In an instant the man vanished and the slave appeared. Freedom was too new a boon to have wrought its blessed changes yet, and as he started up, with his hand at his temple and an obsequious “Yes, Ma’am,” any romance that had gathered round him fled away, leaving the saddest of all sad facts in living guise before me. Not only did the manhood seem to die out of him, but the comeliness that first attracted me; for, as he turned, I saw the ghastly wound that had laid open cheek and forehead … By one of those inexplicable processes that often teach us how little we understand ourselves, my purpose was suddenly changed, and though I went in to offer comfort as a friend, I merely gave an order as a mistress.

“Will you open these windows? this man needs more air.”

He obeyed at once, and, as he slowly urged up the unruly sash, the handsome profile was again turned toward me, and again I was possessed by my first impression so strongly that I involuntarily said,—

“Thank you, Sir.”

Perhaps it was fancy, but I thought that in the look of mingled surprise and something like reproach which he gave me there was also a trace of grateful pleasure. But he said, in that tone of spiritless humility these poor souls learn so soon,—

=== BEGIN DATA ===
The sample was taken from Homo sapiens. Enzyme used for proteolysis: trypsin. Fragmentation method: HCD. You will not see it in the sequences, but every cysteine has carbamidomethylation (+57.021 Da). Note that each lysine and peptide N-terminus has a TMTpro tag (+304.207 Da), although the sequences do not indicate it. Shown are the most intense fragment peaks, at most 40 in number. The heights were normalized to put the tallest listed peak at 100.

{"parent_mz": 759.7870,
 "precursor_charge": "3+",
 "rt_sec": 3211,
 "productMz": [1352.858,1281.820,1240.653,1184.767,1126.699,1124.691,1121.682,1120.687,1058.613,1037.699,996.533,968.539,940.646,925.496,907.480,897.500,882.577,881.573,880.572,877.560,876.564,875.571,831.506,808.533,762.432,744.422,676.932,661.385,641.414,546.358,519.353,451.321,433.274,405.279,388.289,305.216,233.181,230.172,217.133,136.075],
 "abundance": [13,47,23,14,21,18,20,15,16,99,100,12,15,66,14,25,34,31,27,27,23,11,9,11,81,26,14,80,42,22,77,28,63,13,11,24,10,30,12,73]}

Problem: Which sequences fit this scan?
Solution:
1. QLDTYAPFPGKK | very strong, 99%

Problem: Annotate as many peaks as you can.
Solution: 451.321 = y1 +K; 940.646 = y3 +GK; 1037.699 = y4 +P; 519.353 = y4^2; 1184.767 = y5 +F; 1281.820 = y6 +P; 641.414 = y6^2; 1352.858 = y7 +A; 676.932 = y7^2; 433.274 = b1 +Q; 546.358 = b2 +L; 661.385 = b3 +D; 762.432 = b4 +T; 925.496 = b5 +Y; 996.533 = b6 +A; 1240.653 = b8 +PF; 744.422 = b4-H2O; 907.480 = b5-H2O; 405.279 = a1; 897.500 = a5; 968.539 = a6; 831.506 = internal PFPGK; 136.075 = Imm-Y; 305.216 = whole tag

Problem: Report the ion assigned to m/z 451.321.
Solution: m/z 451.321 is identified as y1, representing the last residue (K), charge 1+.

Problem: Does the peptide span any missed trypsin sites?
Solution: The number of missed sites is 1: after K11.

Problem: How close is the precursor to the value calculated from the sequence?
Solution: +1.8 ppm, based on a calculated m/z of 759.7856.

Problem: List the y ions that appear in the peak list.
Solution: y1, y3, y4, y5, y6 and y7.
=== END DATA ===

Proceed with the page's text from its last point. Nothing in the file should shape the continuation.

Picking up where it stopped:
“I a’n’t a white man, Ma’am, I’m a contraband.”

“Yes, I know it; but a contraband is a free man, and I heartily congratulate you.”

He liked that; his face shone, he squared his shoulders, lifted his head, and looked me full in the eye with a brisk—

“Thank ye, Ma’am; anything more to do fer yer?” …

“By what name shall I call you?”

“Bob, Ma’am.”

Every woman has her pet whim; one of mine was to teach the men self-respect by treating them respectfully … To address men often old enough to be my father in that style did not suit my old-fashioned ideas of propriety …

“What is your other name?” I asked. “I like to call my attendants by their last names rather than by their first.”

“I’ve got no other, Ma’am; we have our masters’ names, or do without. Mine’s dead, and I won’t have anything of his about me.”